Referring now to FIGS. 8 and 9, the seal 34 is shown in greater detail. The seal 34, which is sized to surround either one of the ducts 12 or 14, includes a number of slots 66-1, 66-2, and 66-3, each of which is sized to fit over a corresponding one of the longitudinal ribs 18-1, 18-2, and 18-3, respectively. The seal 34 includes a central section 68 bounded by a pair of edges 70a and 70b. It will be appreciated that the slots 66-1, 66-2, and 66-3 extend between the edges 70a and 70b, such that a continuous portion of the central section 68 of the seal 32 encircles the relevant duct 12 or 14. It will also be appreciated that the seal 34 is constructed of a resilient or compressible material, such as closed cell ethylene propylene diene (EPDM) or neoprene. Other materials may prove suitable. One of skill in the art will appreciate that the slots 66-1, 2 and 3 may be sized to correspond to the contours of the ribs 18. FIGS. 10 and 11 illustrate a seal similar to the seal of FIGS. 8 and 9, but lacking cutouts to receive longitudinal ribs. The seal of FIGS. 10 and 11 may be used with, for example, the assembly of FIG. 16.

Referring now to FIG. 12, another disclosed example of a duct assembly 110 assembled in accordance with the teachings of the present invention is shown. The duct assembly 110 is used to secure a duct 112 to a fitting 114. The fitting 114, in turn, is connected to an anchor 115. Those of skill in the art will understand that the anchor 115 is typically bolted to a concrete form (not shown) in a conventional manner, and that the anchor will typically include a plurality of grouting ports.

The duct 112 and the fitting 114 include a longitudinal axis 112a and 114a, respectively. The duct 112 includes a plurality of circumferential ribs 16 spaced longitudinally along the ducts, and also includes one or more longitudinal ribs 18 extending generally parallel to the axis 112a. The duct 112 may be similar in all respects to the ducts 12 and 14 discussed above, and preferably has a generally circular cross-section. The fitting 114 includes a plurality of circumferential ribs 117.

The duct 112 includes an end 124, while the fitting 114 includes a widened or bell end 126, and another end 127 that connects to the anchor 115 as will be explained in greater detail below. When positioned as shown in FIG. 12, the end 124 extends into the bell end 126 of the fitting 114. The bell end 126 preferably is very similar to one of the end sections 28a or 28b of the coupling sleeve discussed above with respect to the first embodiment. The bell end 126 includes an end section 128 disposed toward the right of FIG. 12, and further includes an inwardly extending recess or groove 130 separating the bell end 126 from the central section of the fitting having the ribs 117. A bushing 132 and a seal 134 surround a portion of the duct 112 and are positioned within the end section 128 of the bell end 126. The bushing 132 and the seal 134 preferably are similar in all respects to the bushing 32 and seal 34 discussed above with respect to the first disclosed embodiment.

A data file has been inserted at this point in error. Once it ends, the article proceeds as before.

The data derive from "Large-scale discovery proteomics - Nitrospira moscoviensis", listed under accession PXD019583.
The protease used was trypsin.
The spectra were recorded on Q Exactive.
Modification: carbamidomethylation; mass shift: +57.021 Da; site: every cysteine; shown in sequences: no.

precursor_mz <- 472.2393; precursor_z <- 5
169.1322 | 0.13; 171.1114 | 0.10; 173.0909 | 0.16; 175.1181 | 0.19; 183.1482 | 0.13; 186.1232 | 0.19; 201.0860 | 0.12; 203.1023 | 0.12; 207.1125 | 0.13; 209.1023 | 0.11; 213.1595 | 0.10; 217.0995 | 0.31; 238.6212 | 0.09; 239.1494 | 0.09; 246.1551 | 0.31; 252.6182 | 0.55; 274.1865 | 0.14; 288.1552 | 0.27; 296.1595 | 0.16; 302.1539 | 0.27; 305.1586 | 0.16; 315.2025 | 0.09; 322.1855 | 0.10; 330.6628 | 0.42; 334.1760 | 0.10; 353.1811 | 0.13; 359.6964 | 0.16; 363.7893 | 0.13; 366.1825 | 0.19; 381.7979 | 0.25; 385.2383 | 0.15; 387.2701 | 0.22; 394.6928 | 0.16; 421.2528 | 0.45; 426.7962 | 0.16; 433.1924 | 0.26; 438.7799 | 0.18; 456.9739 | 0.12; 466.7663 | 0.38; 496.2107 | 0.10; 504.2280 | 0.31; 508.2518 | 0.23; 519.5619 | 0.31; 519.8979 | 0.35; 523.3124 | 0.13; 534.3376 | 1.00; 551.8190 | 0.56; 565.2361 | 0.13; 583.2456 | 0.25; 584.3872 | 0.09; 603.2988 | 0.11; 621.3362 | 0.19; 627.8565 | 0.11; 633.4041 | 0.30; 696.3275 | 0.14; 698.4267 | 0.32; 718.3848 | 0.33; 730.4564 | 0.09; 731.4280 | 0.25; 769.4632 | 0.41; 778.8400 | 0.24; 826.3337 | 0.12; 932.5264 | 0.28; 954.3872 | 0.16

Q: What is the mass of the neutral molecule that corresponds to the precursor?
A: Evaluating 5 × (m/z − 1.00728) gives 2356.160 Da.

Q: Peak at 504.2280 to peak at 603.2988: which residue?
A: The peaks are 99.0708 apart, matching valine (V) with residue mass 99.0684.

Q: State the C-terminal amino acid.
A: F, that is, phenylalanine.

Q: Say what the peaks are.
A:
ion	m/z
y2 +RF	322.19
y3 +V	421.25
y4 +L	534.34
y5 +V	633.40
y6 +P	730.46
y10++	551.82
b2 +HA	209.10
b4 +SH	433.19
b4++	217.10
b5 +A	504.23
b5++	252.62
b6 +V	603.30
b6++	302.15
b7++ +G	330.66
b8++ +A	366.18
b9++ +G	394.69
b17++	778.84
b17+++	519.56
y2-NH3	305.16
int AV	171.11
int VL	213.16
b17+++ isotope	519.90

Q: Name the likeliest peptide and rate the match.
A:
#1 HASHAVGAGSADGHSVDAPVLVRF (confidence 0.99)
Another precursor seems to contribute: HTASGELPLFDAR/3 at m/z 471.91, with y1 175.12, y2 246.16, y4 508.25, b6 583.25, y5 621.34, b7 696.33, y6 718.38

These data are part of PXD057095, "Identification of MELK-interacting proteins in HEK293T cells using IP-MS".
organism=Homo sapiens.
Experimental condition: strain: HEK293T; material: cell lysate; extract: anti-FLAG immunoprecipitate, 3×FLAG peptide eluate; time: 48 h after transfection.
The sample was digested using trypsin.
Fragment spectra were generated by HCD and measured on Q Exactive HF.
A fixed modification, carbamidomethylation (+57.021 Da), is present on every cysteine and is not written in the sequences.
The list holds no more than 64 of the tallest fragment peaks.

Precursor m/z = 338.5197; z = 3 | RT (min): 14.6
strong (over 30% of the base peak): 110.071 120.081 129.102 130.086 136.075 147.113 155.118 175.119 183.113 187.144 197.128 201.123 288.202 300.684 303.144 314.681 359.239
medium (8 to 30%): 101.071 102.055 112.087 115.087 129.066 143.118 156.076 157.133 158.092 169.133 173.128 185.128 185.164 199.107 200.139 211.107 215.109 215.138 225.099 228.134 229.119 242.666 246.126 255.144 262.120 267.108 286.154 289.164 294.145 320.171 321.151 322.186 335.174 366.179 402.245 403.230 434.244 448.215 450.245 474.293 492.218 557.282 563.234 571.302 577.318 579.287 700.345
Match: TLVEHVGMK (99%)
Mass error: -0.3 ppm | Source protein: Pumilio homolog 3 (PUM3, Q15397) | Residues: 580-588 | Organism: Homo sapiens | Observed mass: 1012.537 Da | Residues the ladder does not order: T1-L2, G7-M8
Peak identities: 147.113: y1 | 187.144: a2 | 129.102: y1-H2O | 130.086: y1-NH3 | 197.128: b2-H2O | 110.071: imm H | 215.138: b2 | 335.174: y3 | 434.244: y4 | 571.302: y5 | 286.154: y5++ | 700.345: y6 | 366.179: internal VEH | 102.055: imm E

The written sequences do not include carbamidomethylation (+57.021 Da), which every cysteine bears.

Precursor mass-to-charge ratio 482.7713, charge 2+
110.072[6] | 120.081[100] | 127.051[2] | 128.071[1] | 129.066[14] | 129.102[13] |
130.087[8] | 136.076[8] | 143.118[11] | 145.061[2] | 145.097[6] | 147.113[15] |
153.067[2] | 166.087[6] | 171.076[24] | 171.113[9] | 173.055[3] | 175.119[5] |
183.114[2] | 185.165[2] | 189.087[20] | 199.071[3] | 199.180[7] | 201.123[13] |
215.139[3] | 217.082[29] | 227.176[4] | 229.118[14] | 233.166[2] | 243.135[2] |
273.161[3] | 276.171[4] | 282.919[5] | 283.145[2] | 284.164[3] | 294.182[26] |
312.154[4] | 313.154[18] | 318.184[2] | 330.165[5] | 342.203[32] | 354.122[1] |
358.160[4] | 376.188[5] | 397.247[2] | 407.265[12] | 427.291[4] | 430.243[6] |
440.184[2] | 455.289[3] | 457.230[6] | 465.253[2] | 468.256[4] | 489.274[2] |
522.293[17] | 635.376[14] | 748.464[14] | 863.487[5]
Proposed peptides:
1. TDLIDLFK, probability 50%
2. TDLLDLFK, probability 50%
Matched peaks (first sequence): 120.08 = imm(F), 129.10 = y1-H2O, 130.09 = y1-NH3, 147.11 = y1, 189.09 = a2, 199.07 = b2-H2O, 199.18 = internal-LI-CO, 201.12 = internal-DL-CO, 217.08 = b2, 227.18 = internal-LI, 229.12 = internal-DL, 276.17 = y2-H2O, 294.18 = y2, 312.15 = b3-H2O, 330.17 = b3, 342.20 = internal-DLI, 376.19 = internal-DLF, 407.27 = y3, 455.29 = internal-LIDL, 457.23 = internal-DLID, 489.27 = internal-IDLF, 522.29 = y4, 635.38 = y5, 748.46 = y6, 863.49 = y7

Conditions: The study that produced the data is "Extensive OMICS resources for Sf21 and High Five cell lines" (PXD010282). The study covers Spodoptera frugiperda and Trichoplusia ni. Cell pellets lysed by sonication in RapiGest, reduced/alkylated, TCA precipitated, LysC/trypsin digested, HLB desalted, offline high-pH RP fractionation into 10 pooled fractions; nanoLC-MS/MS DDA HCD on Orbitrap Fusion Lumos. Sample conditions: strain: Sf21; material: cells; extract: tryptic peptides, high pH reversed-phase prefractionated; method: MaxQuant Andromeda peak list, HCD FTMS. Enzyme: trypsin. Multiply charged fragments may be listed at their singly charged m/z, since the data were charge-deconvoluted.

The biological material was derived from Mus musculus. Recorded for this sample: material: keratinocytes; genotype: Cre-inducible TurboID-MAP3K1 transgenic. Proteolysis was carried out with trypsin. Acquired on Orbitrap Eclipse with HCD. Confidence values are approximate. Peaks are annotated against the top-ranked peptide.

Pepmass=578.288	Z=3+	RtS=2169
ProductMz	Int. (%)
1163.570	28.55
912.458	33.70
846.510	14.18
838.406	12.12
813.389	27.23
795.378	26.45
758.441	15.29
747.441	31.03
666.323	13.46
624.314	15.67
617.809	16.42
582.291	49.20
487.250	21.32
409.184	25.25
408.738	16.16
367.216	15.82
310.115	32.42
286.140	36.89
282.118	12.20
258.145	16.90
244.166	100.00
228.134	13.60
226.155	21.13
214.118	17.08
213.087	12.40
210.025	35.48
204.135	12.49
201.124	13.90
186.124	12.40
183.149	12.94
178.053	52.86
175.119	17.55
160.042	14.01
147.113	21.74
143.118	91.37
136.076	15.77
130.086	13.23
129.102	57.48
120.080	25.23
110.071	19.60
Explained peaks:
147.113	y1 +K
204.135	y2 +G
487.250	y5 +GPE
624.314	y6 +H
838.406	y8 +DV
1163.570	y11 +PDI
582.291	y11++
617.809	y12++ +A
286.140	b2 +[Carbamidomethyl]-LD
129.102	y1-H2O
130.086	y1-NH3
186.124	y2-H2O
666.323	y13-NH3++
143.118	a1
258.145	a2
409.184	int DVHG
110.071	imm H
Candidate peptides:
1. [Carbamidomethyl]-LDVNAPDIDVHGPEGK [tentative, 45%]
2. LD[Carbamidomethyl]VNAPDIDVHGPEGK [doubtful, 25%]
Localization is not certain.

The bushing 132 engages a circumferential rib 116-3 on the duct 112, while the seal 134 sits between adjacent circumferential ribs 116-1 and 116-2 on the duct 112. In the example of FIGS. 12 and 13, the groove 130 extends inwardly into the interior of the fitting 114 far enough that the end 124 of the duct 112 abut an interior surface 130a of the groove 130. The bell end 126 includes a recess 136 formed generally adjacent to an end 138a of the first section 128 of the bell end 126. Preferably, the duct 112 will snap into the fitting 114 in a manner similar to the snap in arrangement mentioned above with respect to the first disclosed example. Alternatively, a tie 140 may be secured around the coupling sleeve 128 adjacent the end of the fitting 114, with the tie 140 generally adjacent to or generally overlying the recess 136. Again, the tie 140 may be a nylon cable tie, although other types of ties may prove suitable.

As outlined above, the end 127 of the fitting 114 is connected to the anchor 115. As shown in FIG. 15, the end 127 of the fitting 114 is preferably formed to include a series of threads 129 and a widened flange 131. The widened flange 131 is preferably sized and located so as to abut a flange 133 on the anchor 115. Preferably, the fitting 114 includes a number of stiffeners or gussets 135 formed adjacent the flange 131. Still preferably, the threads 129 are formed so as to thread into an aperture 137 on the anchor 115.

As shown in FIG. 14, the bell end 126 of the fitting 114 may be exactly the same as the end of the coupling sleeve 28 discussed above, except for the transition into the section of the fitting 114 having the ribs 117.

In operation, when assembling the duct system as shown in FIG. 1, the bushings 32 are placed on the respective ducts 12 or 14 by placing the bushing pieces 32-1 and 32-2 as shown in FIG. 2. The bushings 32 are positioned such that the recess 32a of each piece fits the proper circumferential rib 16-3. The seal 34 is installed by positioning the seal 34 between the proper circumferential ribs, in this case 16-1 and 16-2.